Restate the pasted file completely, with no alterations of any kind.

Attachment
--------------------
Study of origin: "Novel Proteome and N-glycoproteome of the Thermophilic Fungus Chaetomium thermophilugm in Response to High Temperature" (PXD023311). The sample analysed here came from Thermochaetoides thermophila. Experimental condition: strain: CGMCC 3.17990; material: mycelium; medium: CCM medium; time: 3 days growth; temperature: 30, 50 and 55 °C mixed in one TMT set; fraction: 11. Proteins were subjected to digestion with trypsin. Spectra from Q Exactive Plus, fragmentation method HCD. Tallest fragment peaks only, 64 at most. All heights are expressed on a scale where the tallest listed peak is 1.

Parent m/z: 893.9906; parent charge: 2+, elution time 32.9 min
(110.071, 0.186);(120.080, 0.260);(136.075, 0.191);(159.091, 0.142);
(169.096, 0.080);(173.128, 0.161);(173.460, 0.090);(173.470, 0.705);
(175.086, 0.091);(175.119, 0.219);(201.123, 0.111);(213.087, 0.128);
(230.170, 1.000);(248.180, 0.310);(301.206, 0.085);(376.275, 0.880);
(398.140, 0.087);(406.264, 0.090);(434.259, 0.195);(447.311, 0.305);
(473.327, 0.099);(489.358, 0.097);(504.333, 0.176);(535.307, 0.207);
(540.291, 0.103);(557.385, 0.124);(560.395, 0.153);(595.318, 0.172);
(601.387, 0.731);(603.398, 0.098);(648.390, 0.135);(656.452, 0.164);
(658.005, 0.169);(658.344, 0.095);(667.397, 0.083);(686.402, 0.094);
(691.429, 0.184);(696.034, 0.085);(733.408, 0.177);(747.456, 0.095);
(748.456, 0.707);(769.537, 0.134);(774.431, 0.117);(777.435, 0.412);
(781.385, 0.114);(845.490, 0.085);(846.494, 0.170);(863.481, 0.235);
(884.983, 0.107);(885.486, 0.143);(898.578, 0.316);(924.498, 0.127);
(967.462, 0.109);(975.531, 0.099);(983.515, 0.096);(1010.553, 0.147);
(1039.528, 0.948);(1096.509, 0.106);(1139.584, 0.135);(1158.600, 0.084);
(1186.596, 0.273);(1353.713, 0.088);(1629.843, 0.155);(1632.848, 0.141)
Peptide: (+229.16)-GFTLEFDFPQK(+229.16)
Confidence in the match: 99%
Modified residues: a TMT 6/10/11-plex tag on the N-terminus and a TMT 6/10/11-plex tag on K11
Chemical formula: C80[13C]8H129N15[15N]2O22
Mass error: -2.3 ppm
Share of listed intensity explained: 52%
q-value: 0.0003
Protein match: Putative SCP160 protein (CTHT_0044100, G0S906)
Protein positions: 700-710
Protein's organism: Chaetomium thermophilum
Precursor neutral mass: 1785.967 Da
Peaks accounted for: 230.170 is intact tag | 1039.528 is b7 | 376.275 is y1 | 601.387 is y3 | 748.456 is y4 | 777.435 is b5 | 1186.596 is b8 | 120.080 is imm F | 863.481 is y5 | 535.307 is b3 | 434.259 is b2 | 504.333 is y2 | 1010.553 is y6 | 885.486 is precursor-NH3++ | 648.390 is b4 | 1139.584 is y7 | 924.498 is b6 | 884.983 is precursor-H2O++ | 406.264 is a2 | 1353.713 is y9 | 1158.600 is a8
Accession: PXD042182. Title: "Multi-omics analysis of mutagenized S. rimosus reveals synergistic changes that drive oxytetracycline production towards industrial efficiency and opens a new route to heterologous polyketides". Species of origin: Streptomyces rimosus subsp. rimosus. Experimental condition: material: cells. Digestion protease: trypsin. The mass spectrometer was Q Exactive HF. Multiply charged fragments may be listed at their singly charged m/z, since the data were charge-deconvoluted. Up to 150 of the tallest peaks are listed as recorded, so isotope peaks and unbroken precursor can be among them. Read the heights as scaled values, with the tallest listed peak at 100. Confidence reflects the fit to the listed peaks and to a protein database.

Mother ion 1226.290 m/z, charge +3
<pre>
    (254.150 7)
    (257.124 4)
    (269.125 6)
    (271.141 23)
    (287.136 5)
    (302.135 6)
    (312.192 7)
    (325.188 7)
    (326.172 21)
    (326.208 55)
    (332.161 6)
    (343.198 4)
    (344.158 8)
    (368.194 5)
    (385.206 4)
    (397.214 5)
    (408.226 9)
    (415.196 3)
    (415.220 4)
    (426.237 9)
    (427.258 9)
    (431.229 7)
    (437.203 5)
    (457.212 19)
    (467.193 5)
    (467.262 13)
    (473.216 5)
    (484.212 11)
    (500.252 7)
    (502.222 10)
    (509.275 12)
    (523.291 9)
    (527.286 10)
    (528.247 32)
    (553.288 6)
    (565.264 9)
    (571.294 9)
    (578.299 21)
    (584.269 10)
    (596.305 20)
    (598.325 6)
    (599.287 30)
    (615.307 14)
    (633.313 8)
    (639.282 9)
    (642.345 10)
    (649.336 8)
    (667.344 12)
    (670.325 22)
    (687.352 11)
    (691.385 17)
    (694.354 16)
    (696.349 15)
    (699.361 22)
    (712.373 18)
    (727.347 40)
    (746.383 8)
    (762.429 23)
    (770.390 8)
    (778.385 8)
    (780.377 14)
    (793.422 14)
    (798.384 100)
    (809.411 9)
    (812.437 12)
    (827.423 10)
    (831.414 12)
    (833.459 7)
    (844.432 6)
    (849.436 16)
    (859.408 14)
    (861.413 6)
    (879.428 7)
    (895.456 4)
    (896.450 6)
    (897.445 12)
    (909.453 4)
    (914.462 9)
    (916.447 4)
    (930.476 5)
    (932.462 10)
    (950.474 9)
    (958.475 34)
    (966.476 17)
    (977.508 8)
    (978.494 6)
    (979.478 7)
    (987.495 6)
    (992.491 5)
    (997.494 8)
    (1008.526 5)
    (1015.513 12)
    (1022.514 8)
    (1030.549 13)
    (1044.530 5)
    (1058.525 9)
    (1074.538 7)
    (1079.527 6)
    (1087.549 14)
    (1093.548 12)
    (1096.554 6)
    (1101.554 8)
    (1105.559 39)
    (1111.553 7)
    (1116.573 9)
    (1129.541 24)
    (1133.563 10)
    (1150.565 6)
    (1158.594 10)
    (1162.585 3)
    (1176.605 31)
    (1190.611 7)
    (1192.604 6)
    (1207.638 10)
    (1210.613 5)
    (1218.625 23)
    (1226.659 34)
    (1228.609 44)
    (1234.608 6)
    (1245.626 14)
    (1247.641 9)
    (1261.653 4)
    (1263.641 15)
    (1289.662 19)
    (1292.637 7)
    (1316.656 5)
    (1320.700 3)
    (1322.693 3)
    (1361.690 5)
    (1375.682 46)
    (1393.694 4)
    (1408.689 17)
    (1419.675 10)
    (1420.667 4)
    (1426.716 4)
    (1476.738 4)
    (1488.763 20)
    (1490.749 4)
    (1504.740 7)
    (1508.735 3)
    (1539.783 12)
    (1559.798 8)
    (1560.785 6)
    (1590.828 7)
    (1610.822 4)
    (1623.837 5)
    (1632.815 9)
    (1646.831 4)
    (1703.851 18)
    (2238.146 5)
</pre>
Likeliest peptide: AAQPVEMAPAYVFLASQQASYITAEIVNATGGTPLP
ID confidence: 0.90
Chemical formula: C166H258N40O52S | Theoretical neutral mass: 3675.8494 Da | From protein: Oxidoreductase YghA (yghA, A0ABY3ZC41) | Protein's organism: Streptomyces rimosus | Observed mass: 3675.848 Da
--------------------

Study of origin: "Novel Proteome and N-glycoproteome of the Thermophilic Fungus Chaetomium thermophilugm in Response to High Temperature" (PXD023311). The sample analysed here came from Thermochaetoides thermophila. Experimental condition: strain: CGMCC 3.17990; material: mycelium; medium: CCM medium; time: 3 days growth; temperature: 30, 50 and 55 °C mixed in one TMT set; fraction: 11. Proteins were subjected to digestion with trypsin. Spectra from Q Exactive Plus, fragmentation method HCD. Tallest fragment peaks only, 64 at most. All heights are expressed on a scale where the tallest listed peak is 1.

Parent m/z: 893.9906; parent charge: 2+, elution time 32.9 min
(110.071, 0.186);(120.080, 0.260);(136.075, 0.191);(159.091, 0.142);
(169.096, 0.080);(173.128, 0.161);(173.460, 0.090);(173.470, 0.705);
(175.086, 0.091);(175.119, 0.219);(201.123, 0.111);(213.087, 0.128);
(230.170, 1.000);(248.180, 0.310);(301.206, 0.085);(376.275, 0.880);
(398.140, 0.087);(406.264, 0.090);(434.259, 0.195);(447.311, 0.305);
(473.327, 0.099);(489.358, 0.097);(504.333, 0.176);(535.307, 0.207);
(540.291, 0.103);(557.385, 0.124);(560.395, 0.153);(595.318, 0.172);
(601.387, 0.731);(603.398, 0.098);(648.390, 0.135);(656.452, 0.164);
(658.005, 0.169);(658.344, 0.095);(667.397, 0.083);(686.402, 0.094);
(691.429, 0.184);(696.034, 0.085);(733.408, 0.177);(747.456, 0.095);
(748.456, 0.707);(769.537, 0.134);(774.431, 0.117);(777.435, 0.412);
(781.385, 0.114);(845.490, 0.085);(846.494, 0.170);(863.481, 0.235);
(884.983, 0.107);(885.486, 0.143);(898.578, 0.316);(924.498, 0.127);
(967.462, 0.109);(975.531, 0.099);(983.515, 0.096);(1010.553, 0.147);
(1039.528, 0.948);(1096.509, 0.106);(1139.584, 0.135);(1158.600, 0.084);
(1186.596, 0.273);(1353.713, 0.088);(1629.843, 0.155);(1632.848, 0.141)
Peptide: (+229.16)-GFTLEFDFPQK(+229.16)
Confidence in the match: 99%
Modified residues: a TMT 6/10/11-plex tag on the N-terminus and a TMT 6/10/11-plex tag on K11
Chemical formula: C80[13C]8H129N15[15N]2O22
Mass error: -2.3 ppm
Share of listed intensity explained: 52%
q-value: 0.0003
Protein match: Putative SCP160 protein (CTHT_0044100, G0S906)
Protein positions: 700-710
Protein's organism: Chaetomium thermophilum
Precursor neutral mass: 1785.967 Da
Peaks accounted for: 230.170 is intact tag | 1039.528 is b7 | 376.275 is y1 | 601.387 is y3 | 748.456 is y4 | 777.435 is b5 | 1186.596 is b8 | 120.080 is imm F | 863.481 is y5 | 535.307 is b3 | 434.259 is b2 | 504.333 is y2 | 1010.553 is y6 | 885.486 is precursor-NH3++ | 648.390 is b4 | 1139.584 is y7 | 924.498 is b6 | 884.983 is precursor-H2O++ | 406.264 is a2 | 1353.713 is y9 | 1158.600 is a8
Accession: PXD042182. Title: "Multi-omics analysis of mutagenized S. rimosus reveals synergistic changes that drive oxytetracycline production towards industrial efficiency and opens a new route to heterologous polyketides". Species of origin: Streptomyces rimosus subsp. rimosus. Experimental condition: material: cells. Digestion protease: trypsin. The mass spectrometer was Q Exactive HF. Multiply charged fragments may be listed at their singly charged m/z, since the data were charge-deconvoluted. Up to 150 of the tallest peaks are listed as recorded, so isotope peaks and unbroken precursor can be among them. Read the heights as scaled values, with the tallest listed peak at 100. Confidence reflects the fit to the listed peaks and to a protein database.

Mother ion 1226.290 m/z, charge +3
<pre>
    (254.150 7)
    (257.124 4)
    (269.125 6)
    (271.141 23)
    (287.136 5)
    (302.135 6)
    (312.192 7)
    (325.188 7)
    (326.172 21)
    (326.208 55)
    (332.161 6)
    (343.198 4)
    (344.158 8)
    (368.194 5)
    (385.206 4)
    (397.214 5)
    (408.226 9)
    (415.196 3)
    (415.220 4)
    (426.237 9)
    (427.258 9)
    (431.229 7)
    (437.203 5)
    (457.212 19)
    (467.193 5)
    (467.262 13)
    (473.216 5)
    (484.212 11)
    (500.252 7)
    (502.222 10)
    (509.275 12)
    (523.291 9)
    (527.286 10)
    (528.247 32)
    (553.288 6)
    (565.264 9)
    (571.294 9)
    (578.299 21)
    (584.269 10)
    (596.305 20)
    (598.325 6)
    (599.287 30)
    (615.307 14)
    (633.313 8)
    (639.282 9)
    (642.345 10)
    (649.336 8)
    (667.344 12)
    (670.325 22)
    (687.352 11)
    (691.385 17)
    (694.354 16)
    (696.349 15)
    (699.361 22)
    (712.373 18)
    (727.347 40)
    (746.383 8)
    (762.429 23)
    (770.390 8)
    (778.385 8)
    (780.377 14)
    (793.422 14)
    (798.384 100)
    (809.411 9)
    (812.437 12)
    (827.423 10)
    (831.414 12)
    (833.459 7)
    (844.432 6)
    (849.436 16)
    (859.408 14)
    (861.413 6)
    (879.428 7)
    (895.456 4)
    (896.450 6)
    (897.445 12)
    (909.453 4)
    (914.462 9)
    (916.447 4)
    (930.476 5)
    (932.462 10)
    (950.474 9)
    (958.475 34)
    (966.476 17)
    (977.508 8)
    (978.494 6)
    (979.478 7)
    (987.495 6)
    (992.491 5)
    (997.494 8)
    (1008.526 5)
    (1015.513 12)
    (1022.514 8)
    (1030.549 13)
    (1044.530 5)
    (1058.525 9)
    (1074.538 7)
    (1079.527 6)
    (1087.549 14)
    (1093.548 12)
    (1096.554 6)
    (1101.554 8)
    (1105.559 39)
    (1111.553 7)
    (1116.573 9)
    (1129.541 24)
    (1133.563 10)
    (1150.565 6)
    (1158.594 10)
    (1162.585 3)
    (1176.605 31)
    (1190.611 7)
    (1192.604 6)
    (1207.638 10)
    (1210.613 5)
    (1218.625 23)
    (1226.659 34)
    (1228.609 44)
    (1234.608 6)
    (1245.626 14)
    (1247.641 9)
    (1261.653 4)
    (1263.641 15)
    (1289.662 19)
    (1292.637 7)
    (1316.656 5)
    (1320.700 3)
    (1322.693 3)
    (1361.690 5)
    (1375.682 46)
    (1393.694 4)
    (1408.689 17)
    (1419.675 10)
    (1420.667 4)
    (1426.716 4)
    (1476.738 4)
    (1488.763 20)
    (1490.749 4)
    (1504.740 7)
    (1508.735 3)
    (1539.783 12)
    (1559.798 8)
    (1560.785 6)
    (1590.828 7)
    (1610.822 4)
    (1623.837 5)
    (1632.815 9)
    (1646.831 4)
    (1703.851 18)
    (2238.146 5)
</pre>
Likeliest peptide: AAQPVEMAPAYVFLASQQASYITAEIVNATGGTPLP
ID confidence: 0.90
Chemical formula: C166H258N40O52S | Theoretical neutral mass: 3675.8494 Da | From protein: Oxidoreductase YghA (yghA, A0ABY3ZC41) | Protein's organism: Streptomyces rimosus | Observed mass: 3675.848 Da